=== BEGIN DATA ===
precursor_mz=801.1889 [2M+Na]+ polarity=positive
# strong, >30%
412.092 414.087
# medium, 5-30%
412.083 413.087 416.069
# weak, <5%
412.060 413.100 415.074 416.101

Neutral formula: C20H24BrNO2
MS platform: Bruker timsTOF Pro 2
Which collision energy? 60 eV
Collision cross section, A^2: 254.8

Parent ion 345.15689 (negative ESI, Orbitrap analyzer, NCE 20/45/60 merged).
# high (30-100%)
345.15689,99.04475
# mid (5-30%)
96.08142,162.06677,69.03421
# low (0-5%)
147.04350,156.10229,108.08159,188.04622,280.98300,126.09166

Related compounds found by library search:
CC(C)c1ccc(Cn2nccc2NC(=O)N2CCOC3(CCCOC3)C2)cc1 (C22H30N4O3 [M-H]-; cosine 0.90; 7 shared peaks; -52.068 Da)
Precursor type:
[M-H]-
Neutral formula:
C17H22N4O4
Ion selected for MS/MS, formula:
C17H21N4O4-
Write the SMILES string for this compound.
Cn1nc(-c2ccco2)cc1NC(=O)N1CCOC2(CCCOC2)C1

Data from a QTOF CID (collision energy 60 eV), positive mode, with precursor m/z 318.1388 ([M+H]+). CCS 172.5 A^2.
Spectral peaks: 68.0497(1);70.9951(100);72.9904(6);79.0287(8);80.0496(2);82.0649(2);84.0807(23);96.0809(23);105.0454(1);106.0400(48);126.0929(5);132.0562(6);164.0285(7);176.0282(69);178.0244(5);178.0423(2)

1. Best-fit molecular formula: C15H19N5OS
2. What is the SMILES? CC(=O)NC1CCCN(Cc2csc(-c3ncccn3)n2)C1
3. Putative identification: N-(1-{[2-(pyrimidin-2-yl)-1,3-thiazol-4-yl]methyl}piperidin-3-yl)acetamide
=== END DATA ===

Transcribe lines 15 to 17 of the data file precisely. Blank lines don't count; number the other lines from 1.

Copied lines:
# mid (5-30%)
96.08142,162.06677,69.03421
# low (0-5%)